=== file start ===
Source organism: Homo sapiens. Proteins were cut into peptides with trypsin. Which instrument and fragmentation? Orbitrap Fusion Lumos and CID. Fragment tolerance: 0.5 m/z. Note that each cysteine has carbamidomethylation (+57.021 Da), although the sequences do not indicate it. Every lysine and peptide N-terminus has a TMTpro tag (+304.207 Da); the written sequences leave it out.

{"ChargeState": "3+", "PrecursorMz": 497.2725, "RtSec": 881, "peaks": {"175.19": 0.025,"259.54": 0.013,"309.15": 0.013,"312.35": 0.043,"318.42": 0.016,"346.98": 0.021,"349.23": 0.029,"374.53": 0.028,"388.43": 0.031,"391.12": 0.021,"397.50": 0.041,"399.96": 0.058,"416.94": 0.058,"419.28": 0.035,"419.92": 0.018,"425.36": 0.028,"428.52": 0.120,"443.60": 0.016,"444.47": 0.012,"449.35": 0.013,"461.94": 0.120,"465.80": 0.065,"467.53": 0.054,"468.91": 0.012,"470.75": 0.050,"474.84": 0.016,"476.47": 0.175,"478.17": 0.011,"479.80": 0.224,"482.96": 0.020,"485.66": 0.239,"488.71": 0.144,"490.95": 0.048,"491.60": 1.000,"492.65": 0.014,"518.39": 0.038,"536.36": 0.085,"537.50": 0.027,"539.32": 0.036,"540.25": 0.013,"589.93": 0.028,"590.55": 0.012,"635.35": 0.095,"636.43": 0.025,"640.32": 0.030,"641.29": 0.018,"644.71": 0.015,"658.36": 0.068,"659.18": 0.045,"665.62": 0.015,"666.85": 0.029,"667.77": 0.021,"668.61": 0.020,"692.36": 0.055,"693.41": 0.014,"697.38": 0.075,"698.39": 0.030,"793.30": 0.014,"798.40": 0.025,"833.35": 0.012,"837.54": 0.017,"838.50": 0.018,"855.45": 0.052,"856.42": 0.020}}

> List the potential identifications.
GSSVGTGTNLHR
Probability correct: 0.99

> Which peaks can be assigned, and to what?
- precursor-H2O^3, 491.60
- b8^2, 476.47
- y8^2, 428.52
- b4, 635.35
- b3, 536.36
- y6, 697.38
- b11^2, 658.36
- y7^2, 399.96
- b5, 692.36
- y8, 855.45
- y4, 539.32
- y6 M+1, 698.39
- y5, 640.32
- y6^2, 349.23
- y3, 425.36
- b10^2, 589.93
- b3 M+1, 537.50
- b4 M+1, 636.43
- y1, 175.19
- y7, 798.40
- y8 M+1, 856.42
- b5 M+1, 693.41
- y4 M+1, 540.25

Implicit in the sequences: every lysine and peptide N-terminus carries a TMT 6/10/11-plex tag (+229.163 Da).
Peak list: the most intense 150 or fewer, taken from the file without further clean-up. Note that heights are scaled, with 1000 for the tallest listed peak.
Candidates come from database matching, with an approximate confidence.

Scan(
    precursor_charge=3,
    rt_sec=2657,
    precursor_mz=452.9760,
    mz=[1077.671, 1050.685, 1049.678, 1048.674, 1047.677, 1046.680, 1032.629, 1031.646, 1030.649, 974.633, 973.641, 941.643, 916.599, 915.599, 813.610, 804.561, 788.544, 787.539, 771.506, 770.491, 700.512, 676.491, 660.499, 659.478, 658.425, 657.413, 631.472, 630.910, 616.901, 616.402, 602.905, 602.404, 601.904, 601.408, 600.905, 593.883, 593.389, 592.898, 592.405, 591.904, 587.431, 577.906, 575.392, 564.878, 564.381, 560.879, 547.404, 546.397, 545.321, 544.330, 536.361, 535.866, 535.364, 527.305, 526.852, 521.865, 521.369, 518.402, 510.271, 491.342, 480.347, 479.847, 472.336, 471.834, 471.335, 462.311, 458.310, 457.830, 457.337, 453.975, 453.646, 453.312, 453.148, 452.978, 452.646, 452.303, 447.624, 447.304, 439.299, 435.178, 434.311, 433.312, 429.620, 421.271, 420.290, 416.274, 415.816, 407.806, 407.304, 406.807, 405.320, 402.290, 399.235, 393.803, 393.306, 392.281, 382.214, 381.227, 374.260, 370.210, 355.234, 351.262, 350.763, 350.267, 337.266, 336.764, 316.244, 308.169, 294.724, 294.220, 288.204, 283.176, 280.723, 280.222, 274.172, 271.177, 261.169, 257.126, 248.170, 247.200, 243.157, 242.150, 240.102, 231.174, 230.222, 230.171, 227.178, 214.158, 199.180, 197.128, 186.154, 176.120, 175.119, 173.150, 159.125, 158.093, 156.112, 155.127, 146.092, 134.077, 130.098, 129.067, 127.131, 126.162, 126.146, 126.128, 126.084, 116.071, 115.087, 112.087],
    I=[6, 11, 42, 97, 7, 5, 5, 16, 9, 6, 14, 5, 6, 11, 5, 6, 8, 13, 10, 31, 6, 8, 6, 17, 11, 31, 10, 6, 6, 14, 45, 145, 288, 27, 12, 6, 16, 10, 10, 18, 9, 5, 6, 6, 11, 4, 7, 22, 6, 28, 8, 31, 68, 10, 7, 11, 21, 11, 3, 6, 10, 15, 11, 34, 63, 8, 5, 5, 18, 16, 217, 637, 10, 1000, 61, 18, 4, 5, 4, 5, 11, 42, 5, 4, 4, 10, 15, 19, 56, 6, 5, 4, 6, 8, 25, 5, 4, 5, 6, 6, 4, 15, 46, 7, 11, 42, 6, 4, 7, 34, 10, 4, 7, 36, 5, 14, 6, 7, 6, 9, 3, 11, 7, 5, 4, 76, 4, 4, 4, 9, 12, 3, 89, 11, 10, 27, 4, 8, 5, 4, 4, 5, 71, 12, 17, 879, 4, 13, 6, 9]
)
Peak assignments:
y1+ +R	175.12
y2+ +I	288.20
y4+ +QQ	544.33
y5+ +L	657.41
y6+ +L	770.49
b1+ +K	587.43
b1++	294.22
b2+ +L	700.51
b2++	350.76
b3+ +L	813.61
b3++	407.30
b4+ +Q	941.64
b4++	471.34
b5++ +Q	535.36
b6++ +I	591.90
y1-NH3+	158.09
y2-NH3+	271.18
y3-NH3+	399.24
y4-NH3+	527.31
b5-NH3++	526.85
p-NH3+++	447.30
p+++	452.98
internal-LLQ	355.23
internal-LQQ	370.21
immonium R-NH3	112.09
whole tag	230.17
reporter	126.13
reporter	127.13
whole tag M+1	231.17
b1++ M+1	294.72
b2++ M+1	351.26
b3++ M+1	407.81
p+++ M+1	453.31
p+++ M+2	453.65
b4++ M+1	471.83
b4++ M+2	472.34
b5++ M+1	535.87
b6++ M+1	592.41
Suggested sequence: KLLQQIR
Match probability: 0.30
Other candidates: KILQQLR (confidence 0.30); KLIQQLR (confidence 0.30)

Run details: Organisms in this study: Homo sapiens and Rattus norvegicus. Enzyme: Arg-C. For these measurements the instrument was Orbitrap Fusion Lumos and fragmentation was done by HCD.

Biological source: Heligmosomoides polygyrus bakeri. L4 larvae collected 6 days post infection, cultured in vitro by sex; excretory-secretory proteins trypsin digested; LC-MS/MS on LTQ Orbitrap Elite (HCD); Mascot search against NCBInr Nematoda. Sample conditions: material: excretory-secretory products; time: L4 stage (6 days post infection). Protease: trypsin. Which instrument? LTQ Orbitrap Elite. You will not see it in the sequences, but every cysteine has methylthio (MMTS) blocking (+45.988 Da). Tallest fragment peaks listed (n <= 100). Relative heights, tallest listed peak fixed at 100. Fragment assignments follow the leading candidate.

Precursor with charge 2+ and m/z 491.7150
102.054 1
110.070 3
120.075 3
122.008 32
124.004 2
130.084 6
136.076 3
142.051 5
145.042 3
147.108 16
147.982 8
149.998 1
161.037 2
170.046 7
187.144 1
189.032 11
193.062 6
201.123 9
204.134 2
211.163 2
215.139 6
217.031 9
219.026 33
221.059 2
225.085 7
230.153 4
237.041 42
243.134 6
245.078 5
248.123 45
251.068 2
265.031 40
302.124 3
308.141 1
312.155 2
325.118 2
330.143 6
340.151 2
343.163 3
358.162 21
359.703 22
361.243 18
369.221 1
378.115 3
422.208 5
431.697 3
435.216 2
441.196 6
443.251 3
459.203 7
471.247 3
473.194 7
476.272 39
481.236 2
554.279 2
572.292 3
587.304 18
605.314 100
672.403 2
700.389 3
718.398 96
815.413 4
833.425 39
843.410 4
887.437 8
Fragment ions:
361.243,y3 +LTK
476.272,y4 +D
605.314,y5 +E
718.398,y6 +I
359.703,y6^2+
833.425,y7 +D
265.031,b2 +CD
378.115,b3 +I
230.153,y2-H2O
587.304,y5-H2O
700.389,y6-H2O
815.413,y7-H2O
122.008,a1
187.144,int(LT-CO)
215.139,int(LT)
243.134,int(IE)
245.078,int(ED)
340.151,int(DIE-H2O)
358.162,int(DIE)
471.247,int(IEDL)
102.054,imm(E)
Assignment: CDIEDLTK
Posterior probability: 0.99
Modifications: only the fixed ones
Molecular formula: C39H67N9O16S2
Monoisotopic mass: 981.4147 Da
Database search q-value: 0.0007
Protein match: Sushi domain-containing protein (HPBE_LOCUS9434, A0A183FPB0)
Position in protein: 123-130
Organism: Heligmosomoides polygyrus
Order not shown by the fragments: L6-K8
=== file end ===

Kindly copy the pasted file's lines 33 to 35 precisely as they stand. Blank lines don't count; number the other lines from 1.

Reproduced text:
Scan(
    precursor_charge=3,
    rt_sec=2657,